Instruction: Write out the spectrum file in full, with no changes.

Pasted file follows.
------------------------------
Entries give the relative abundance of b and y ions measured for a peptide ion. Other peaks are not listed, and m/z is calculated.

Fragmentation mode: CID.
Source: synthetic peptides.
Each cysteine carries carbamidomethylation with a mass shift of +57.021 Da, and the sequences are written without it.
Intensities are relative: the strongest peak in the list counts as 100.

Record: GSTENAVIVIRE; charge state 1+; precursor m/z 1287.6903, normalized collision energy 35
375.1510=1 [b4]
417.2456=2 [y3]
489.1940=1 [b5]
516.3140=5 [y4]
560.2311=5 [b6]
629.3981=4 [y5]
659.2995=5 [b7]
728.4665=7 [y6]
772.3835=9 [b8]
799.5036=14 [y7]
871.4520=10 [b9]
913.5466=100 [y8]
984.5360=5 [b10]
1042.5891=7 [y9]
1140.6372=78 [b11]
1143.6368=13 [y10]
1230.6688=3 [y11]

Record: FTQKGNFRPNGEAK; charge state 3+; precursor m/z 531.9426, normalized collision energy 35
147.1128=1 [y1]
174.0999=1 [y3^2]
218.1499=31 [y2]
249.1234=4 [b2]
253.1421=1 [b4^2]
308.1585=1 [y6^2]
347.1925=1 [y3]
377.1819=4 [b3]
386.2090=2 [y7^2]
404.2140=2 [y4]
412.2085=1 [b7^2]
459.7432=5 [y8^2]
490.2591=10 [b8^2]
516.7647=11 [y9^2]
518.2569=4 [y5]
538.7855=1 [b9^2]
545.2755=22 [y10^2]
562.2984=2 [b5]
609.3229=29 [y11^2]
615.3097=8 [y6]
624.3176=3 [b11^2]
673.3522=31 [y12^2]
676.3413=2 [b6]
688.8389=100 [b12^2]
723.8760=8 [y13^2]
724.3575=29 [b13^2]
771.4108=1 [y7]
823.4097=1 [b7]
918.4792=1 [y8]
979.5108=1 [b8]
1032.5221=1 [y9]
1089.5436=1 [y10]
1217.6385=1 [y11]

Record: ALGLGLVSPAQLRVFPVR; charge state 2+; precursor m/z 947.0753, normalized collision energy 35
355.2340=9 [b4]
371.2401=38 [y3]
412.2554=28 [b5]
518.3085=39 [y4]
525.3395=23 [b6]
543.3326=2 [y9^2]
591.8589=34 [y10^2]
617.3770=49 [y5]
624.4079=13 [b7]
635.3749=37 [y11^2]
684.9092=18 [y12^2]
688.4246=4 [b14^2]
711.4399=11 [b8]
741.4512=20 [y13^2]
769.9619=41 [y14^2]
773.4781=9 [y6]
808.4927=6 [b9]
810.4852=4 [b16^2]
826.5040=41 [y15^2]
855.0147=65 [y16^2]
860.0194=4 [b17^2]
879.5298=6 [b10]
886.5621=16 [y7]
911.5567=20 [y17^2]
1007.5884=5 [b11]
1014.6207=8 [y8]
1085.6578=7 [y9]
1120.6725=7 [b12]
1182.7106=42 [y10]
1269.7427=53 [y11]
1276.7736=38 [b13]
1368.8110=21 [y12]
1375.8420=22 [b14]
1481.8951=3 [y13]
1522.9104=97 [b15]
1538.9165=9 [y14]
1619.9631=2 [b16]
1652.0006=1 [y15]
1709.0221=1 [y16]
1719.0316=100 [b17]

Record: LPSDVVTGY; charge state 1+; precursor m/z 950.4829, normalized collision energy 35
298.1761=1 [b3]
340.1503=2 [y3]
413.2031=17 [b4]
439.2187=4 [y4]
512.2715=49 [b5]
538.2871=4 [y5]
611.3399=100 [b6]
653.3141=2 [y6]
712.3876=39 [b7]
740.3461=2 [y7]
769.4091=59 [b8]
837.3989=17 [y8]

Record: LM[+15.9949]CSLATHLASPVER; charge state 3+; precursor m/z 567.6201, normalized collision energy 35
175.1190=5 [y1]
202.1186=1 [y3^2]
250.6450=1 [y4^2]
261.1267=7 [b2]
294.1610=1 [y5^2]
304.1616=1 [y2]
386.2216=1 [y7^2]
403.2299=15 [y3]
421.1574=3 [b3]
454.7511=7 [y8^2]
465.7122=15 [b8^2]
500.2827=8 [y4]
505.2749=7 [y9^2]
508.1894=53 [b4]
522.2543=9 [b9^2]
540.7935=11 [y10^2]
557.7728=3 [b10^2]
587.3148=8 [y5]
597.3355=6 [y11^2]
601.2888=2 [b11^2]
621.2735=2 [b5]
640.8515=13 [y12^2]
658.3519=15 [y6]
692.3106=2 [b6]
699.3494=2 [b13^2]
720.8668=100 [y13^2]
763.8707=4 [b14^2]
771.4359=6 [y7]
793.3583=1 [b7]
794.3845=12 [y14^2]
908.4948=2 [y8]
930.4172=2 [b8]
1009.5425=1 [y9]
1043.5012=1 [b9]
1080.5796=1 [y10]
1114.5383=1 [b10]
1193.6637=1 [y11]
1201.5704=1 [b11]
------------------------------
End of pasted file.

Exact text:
Entries give the relative abundance of b and y ions measured for a peptide ion. Other peaks are not listed, and m/z is calculated.

Fragmentation mode: CID.
Source: synthetic peptides.
Each cysteine carries carbamidomethylation with a mass shift of +57.021 Da, and the sequences are written without it.
Intensities are relative: the strongest peak in the list counts as 100.

Record: GSTENAVIVIRE; charge state 1+; precursor m/z 1287.6903, normalized collision energy 35
375.1510=1 [b4]
417.2456=2 [y3]
489.1940=1 [b5]
516.3140=5 [y4]
560.2311=5 [b6]
629.3981=4 [y5]
659.2995=5 [b7]
728.4665=7 [y6]
772.3835=9 [b8]
799.5036=14 [y7]
871.4520=10 [b9]
913.5466=100 [y8]
984.5360=5 [b10]
1042.5891=7 [y9]
1140.6372=78 [b11]
1143.6368=13 [y10]
1230.6688=3 [y11]

Record: FTQKGNFRPNGEAK; charge state 3+; precursor m/z 531.9426, normalized collision energy 35
147.1128=1 [y1]
174.0999=1 [y3^2]
218.1499=31 [y2]
249.1234=4 [b2]
253.1421=1 [b4^2]
308.1585=1 [y6^2]
347.1925=1 [y3]
377.1819=4 [b3]
386.2090=2 [y7^2]
404.2140=2 [y4]
412.2085=1 [b7^2]
459.7432=5 [y8^2]
490.2591=10 [b8^2]
516.7647=11 [y9^2]
518.2569=4 [y5]
538.7855=1 [b9^2]
545.2755=22 [y10^2]
562.2984=2 [b5]
609.3229=29 [y11^2]
615.3097=8 [y6]
624.3176=3 [b11^2]
673.3522=31 [y12^2]
676.3413=2 [b6]
688.8389=100 [b12^2]
723.8760=8 [y13^2]
724.3575=29 [b13^2]
771.4108=1 [y7]
823.4097=1 [b7]
918.4792=1 [y8]
979.5108=1 [b8]
1032.5221=1 [y9]
1089.5436=1 [y10]
1217.6385=1 [y11]

Record: ALGLGLVSPAQLRVFPVR; charge state 2+; precursor m/z 947.0753, normalized collision energy 35
355.2340=9 [b4]
371.2401=38 [y3]
412.2554=28 [b5]
518.3085=39 [y4]
525.3395=23 [b6]
543.3326=2 [y9^2]
591.8589=34 [y10^2]
617.3770=49 [y5]
624.4079=13 [b7]
635.3749=37 [y11^2]
684.9092=18 [y12^2]
688.4246=4 [b14^2]
711.4399=11 [b8]
741.4512=20 [y13^2]
769.9619=41 [y14^2]
773.4781=9 [y6]
808.4927=6 [b9]
810.4852=4 [b16^2]
826.5040=41 [y15^2]
855.0147=65 [y16^2]
860.0194=4 [b17^2]
879.5298=6 [b10]
886.5621=16 [y7]
911.5567=20 [y17^2]
1007.5884=5 [b11]
1014.6207=8 [y8]
1085.6578=7 [y9]
1120.6725=7 [b12]
1182.7106=42 [y10]
1269.7427=53 [y11]
1276.7736=38 [b13]
1368.8110=21 [y12]
1375.8420=22 [b14]
1481.8951=3 [y13]
1522.9104=97 [b15]
1538.9165=9 [y14]
1619.9631=2 [b16]
1652.0006=1 [y15]
1709.0221=1 [y16]
1719.0316=100 [b17]

Record: LPSDVVTGY; charge state 1+; precursor m/z 950.4829, normalized collision energy 35
298.1761=1 [b3]
340.1503=2 [y3]
413.2031=17 [b4]
439.2187=4 [y4]
512.2715=49 [b5]
538.2871=4 [y5]
611.3399=100 [b6]
653.3141=2 [y6]
712.3876=39 [b7]
740.3461=2 [y7]
769.4091=59 [b8]
837.3989=17 [y8]

Record: LM[+15.9949]CSLATHLASPVER; charge state 3+; precursor m/z 567.6201, normalized collision energy 35
175.1190=5 [y1]
202.1186=1 [y3^2]
250.6450=1 [y4^2]
261.1267=7 [b2]
294.1610=1 [y5^2]
304.1616=1 [y2]
386.2216=1 [y7^2]
403.2299=15 [y3]
421.1574=3 [b3]
454.7511=7 [y8^2]
465.7122=15 [b8^2]
500.2827=8 [y4]
505.2749=7 [y9^2]
508.1894=53 [b4]
522.2543=9 [b9^2]
540.7935=11 [y10^2]
557.7728=3 [b10^2]
587.3148=8 [y5]
597.3355=6 [y11^2]
601.2888=2 [b11^2]
621.2735=2 [b5]
640.8515=13 [y12^2]
658.3519=15 [y6]
692.3106=2 [b6]
699.3494=2 [b13^2]
720.8668=100 [y13^2]
763.8707=4 [b14^2]
771.4359=6 [y7]
793.3583=1 [b7]
794.3845=12 [y14^2]
908.4948=2 [y8]
930.4172=2 [b8]
1009.5425=1 [y9]
1043.5012=1 [b9]
1080.5796=1 [y10]
1114.5383=1 [b10]
1193.6637=1 [y11]
1201.5704=1 [b11]